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Dear married men: Keep your distance

By Audrey Irvine, CNN
Even if they wear wedding rings, married men shouldn't  hang out too often with single women, Audrey Irvine says.
Even if they wear wedding rings, married men shouldn't hang out too often with single women, Audrey Irvine says.
  • Audrey Irvine reports Facebook storm over too-friendly married men
  • She says when they phone up or hang out with single women, it looks suspicious
  • Wearing a wedding ring doesn't make it OK to party with other women
  • Critic: If I'm not friends with his wife, too much of his attention is disrespectful
  • Relationships
  • Marriage

Editor's note: Audrey Irvine is a senior assignment manager for CNN. Her experiences in the dating world inspire her "Relationship Rant" column. Check back every week for her take on dating and relationships.

Atlanta, Georgia (CNN) -- My friend posted this message as her Facebook status update: Maybe it's just me, but I am extremely uncomfortable with any married man calling me "just to say hi." Not good! Respect your wife!

My initial response was this has to be a joke ... right? Then the comments started flying with woman after woman not only liking the status update but also telling their own tales of married men trying to befriend single women.

The biggest complaint from most women was that lately some married men have been living double lives. In social settings, these married men partied all night long, had lingering conversations and exchanges with single women all under the guise of business for their charity or event.

These married men are the "undercover agents" of the single scene. They purposely put themselves in situations where they can infiltrate the single female scene all the while wearing their wedding bands to make these women feel safe.

One woman said it best on my friend's Facebook comment thread: "If a married man is trying to cultivate a friendship with me and I don't know his wife, he's out of line and I want nothing to do with him. The last thing I need is a woman looking at me sideways thinking I'm interested in her man. I'm too grown for that kind of drama."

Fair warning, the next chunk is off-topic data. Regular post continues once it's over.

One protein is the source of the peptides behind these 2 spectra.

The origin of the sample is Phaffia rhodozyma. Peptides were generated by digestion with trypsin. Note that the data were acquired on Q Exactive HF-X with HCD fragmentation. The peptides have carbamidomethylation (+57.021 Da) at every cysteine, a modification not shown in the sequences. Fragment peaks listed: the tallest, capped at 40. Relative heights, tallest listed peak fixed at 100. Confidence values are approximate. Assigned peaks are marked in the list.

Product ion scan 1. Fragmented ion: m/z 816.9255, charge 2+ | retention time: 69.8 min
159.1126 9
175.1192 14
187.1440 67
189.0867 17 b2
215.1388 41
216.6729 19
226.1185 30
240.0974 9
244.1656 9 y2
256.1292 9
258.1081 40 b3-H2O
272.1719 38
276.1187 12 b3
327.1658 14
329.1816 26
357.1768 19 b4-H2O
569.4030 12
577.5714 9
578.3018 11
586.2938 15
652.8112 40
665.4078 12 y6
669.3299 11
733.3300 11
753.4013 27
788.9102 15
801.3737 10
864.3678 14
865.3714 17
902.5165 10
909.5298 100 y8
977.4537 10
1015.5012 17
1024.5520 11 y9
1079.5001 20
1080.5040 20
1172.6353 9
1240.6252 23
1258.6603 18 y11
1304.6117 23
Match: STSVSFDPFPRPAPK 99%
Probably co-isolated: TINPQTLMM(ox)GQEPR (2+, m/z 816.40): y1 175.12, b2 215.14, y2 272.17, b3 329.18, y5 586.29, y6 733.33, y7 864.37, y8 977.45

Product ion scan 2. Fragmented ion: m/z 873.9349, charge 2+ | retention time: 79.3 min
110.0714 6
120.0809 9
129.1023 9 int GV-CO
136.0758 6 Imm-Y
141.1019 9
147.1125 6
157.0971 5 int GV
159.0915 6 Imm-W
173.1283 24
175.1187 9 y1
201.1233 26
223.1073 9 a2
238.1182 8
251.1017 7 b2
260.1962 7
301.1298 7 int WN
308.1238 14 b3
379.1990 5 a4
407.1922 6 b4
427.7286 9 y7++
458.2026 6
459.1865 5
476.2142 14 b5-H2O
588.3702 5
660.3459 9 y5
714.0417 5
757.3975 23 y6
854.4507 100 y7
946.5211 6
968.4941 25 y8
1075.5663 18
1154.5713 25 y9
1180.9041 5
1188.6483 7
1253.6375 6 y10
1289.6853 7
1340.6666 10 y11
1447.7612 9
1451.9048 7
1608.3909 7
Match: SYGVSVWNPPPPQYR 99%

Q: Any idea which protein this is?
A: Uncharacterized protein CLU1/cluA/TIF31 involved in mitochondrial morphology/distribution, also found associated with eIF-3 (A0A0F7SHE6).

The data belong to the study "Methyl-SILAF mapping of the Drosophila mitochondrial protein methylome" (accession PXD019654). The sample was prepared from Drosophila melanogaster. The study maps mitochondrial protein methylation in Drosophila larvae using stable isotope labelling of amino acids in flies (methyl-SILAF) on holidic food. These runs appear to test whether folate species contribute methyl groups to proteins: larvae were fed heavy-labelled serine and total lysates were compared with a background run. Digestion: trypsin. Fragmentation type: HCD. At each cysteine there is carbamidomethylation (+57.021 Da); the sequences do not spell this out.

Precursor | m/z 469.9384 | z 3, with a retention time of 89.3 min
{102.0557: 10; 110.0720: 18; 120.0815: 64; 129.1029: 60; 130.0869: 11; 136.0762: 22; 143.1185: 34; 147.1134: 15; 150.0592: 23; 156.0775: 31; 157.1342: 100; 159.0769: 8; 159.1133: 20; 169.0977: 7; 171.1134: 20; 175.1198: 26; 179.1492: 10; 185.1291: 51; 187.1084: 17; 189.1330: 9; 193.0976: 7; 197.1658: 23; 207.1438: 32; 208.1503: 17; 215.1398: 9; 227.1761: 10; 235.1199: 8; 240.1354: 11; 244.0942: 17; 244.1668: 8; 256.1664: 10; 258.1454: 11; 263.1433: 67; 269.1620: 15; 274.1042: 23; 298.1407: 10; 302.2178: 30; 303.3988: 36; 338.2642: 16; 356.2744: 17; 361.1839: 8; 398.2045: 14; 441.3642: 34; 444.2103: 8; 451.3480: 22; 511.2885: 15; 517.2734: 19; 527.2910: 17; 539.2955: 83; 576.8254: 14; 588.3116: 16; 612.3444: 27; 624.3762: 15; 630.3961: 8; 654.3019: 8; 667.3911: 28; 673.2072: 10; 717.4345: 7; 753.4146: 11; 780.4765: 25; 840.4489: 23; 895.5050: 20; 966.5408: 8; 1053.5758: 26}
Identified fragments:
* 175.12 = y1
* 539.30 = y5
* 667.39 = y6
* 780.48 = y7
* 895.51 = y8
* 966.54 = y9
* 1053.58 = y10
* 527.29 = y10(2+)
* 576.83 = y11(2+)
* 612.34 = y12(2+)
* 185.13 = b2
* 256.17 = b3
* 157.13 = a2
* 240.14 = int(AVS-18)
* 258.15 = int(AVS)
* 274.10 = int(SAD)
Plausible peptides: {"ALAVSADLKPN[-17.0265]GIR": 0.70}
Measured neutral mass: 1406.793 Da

Drama is exactly what you get when a married man tries to befriend a single woman without mentioning his wife, much less an introduction. With that said, I'm declaring it is almost impossible for a married man to be friends with a single women if she doesn't know the wife.

I recall attending a number of events organized by a well-known fundraiser in Atlanta.

He is incredibly charming, intelligent and always the life of the party. His circle of influence is extensive, including media professionals, politicians and some of the city's "movers and shakers." At every event I attended, his wife was never present.

Oddly enough, the majority of the women that he knew in attendance were single.

Granted, there was a slightly even mix of men and women, but I found it odd that so many of the women were single. Needless to say, the men in attendance were mostly married and had THEIR wives with them.

Each time I interacted with this person, I made it a point to ask about his wife. There was always some "good" reason that she was not at the event; mostly it was that she was home with the kids. I find it hard to believe that with his amazing ability to fundraiser and organize, he never had a babysitter available on at least one of those nights.

A couple of my friends discussed these events at length and wondered could he be an "undercover agent"? We debated back and forth considering all the possibilities. Maybe his wife did not like attending social events, preferring to stay at home? Is it possible that these events were his outlet, and she trusted him enough to do these events solo?

But each time we considered the possibilities, there was the lingering question: Why did he never bring her up in conversation? There was something about his demeanor with the women with that glance at your outfit that lasted just a second too long. It always seemed as if HE were the eligible bachelor in the crowd.

So, to avoid these questions, my advice to married men is simple: You are married and cannot enjoy some of the same luxuries as single people. That includes befriending single women under the guise of business ventures without introducing your wife.

To single women: If it feels icky, then it more than likely isn't meant to be a business discussion. No one says that married people and single folks can't be friends. But show some respect for your partner -- the one to whom you're married!